Fire proof safe? huh?

Hi, I'm looking to purchase a fire resistant safe.. but have a few questions. I've looked at a few different ones, and most of them say 1/2 hour but some of the more expensive ones say 1 hour. Is it worth spending the extra cash for the 1 hour? To me even 1 hour is way too short to withstand the heat from a house fire. Any thoughts? Do these safes actually work, or are they false security?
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My safe is an gun cabinet, and is 1.5 hour rated and the lowest rated for explosions, internal type. I do keep ammo in it so that was an issue for me. If your really concerned get a safety deposit box at the bank.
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If you never have a fire, they are all a waste of money. If the high heat lasts less than 30 minutes, the added cost of a 1 hour is wasted. If it protects your valuables in a fire, it is cheap insurance.
In most cases, house fires are put out in a short time. You may be a ble to find some statistics on that. You probably also want to find the best spot in your house that would see the least damage, such as a low corner of the basement, far from the heater and oil tank.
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Right.. obviously as the other poster mentioned... if you really want safety get a safety deposit box. As you state.. if the fire doesn't last 1 hour the cost is wasted. What I'm wondering is, will a 30 minute safe actually live through a house fire, or not? I live in the city so response time should be fairly fast.... just wondered what people's thoughts were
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I have a friend who's house caught fire in the basement, all told the whole basement was gutted and rebuilt. nothing structural but everything on the surface was replaced his computer was downstairs with all this personal banking. the monitor melted, but the hard drive inside the computer worked fine when he put it in a diff computer. so, depending on the size of the fire you may not need to spend the extra money, a smaller fire may not damage anything, while a large fire will not let you rescue anthing regardless of what you use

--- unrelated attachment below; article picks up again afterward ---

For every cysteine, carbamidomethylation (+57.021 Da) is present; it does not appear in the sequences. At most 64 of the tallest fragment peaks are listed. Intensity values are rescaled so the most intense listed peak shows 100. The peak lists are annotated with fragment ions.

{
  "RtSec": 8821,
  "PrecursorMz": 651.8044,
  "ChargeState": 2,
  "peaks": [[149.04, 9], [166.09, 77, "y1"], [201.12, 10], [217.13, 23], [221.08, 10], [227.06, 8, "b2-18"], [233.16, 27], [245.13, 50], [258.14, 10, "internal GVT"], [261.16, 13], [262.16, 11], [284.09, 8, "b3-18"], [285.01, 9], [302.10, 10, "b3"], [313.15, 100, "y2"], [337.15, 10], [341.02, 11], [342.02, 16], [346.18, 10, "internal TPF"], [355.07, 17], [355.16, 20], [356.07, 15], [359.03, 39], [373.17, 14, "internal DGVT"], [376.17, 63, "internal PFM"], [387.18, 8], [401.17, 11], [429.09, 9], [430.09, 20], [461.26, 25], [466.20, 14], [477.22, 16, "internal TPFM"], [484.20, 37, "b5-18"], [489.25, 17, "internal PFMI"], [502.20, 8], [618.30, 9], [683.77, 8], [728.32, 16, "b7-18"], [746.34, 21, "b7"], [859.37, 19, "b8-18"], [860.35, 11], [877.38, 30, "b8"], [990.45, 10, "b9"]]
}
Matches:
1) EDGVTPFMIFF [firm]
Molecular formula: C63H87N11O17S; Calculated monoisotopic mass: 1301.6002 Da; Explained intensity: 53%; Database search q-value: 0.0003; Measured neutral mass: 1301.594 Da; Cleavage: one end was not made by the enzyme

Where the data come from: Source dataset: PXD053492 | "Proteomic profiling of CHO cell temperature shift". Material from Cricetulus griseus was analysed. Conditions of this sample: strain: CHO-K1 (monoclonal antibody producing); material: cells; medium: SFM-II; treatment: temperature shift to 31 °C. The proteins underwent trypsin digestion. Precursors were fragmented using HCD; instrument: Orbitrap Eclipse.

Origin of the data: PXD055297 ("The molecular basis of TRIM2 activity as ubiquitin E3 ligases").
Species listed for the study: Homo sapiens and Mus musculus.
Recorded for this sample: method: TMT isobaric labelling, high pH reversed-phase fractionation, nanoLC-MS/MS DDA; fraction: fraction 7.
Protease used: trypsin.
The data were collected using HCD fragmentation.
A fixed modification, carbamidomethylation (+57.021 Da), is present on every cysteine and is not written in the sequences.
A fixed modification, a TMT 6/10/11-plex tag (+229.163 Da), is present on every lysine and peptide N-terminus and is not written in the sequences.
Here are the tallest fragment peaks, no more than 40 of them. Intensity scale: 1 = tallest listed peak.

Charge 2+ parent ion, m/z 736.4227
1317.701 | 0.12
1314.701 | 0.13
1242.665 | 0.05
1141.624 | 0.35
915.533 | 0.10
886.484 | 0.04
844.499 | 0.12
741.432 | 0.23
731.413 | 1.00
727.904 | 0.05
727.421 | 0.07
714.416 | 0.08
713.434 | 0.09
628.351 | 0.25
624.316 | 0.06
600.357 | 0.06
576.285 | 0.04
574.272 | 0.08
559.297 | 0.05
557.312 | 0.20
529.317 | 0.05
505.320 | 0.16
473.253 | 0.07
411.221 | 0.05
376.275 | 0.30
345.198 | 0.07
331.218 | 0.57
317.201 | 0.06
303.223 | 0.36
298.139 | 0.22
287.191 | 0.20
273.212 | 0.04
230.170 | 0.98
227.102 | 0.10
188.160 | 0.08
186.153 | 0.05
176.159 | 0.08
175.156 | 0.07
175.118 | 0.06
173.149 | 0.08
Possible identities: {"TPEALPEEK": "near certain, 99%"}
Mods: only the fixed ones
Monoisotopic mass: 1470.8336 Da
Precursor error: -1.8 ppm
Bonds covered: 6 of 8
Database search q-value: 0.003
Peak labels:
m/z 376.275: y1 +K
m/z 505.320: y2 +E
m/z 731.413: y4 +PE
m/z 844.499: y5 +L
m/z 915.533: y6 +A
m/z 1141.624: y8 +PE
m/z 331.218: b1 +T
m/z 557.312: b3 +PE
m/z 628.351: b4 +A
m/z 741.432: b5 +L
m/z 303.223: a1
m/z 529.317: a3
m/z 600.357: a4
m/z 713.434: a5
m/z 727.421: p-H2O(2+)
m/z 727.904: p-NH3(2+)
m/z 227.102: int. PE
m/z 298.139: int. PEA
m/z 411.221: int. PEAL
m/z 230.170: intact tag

my thought is that if the fire has been burning for 1 hr the fd may not be able to put a fire that has been burning that long out, and instead they would just contain it. meaning that, everything would be toast by the time the fire was put out. I'd personally go for the off site backup, get that stuff in a safe box in the bank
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Do you think safety box is safe at your bank? Take a look at this happened in Asia. http://cnews.canoe.ca/CNEWS/WeirdNews/2004/10/05/657227-ap.html
It can happen in your local bank too. LOL..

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And some banks have been known to look through the boxes. Happened here in town a few years ago. Best protection against lost records is multiple copies at different locations. Of course, if you're storing cash, there's no such thing as backup copies.
Bob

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do a little googling and get a better understanding of exactly what the ratings mean. here's a start: http://www.cdcsecurity.com/safe_ratings.htm
personally, i would either bury the thing in the basement, or under the shed well away from the house.
randy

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Matt wrote:

It is really difficult to say. Fires are not all the same. The times indicated are based on a standard test, but homes don't always product the standard fire.
Another consideration is the amount of protection the contents need. Paper may need one level of protection, diamonds can handle more heat, and computer disk less.
I have a one hour safe. I got it cheep at a garage sale. It should provide a little better protection than the 30 minute types. It is my understanding that the 30 minute types are rather marginal.
--
Joseph E. Meehan

26 + 6 = 1 It's Irish Math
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buy a small safe keep it handy in your bedroom when you smell smoke, toss it out the window
make a box out of CaSO4 2H2O (gypsum) ie: Sheetrock Sit that box over your safe. Notice the H2O, gypsum contains chemically combined water (about 50% by volume). It'll help keep the safe cool for a bit longer than you think until that water evaporates out and it cracks and the box falls apart.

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The average house fire lasts less than 1/2 hour. Rarely would a single family home burn for more than an hour, assuming you're in a reasonable response time for a local fire company.
Yes they work. Not as well as using a safe deposit box, but better than putting important papers in the top drawer in your kitchen cabinet.
Jeff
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They are also effective against smash and grab break-ins. Some advised that there will be a lot of moisture within the safe should there be a house fire, so you will also need a watertight bag inside the safe.
wrote:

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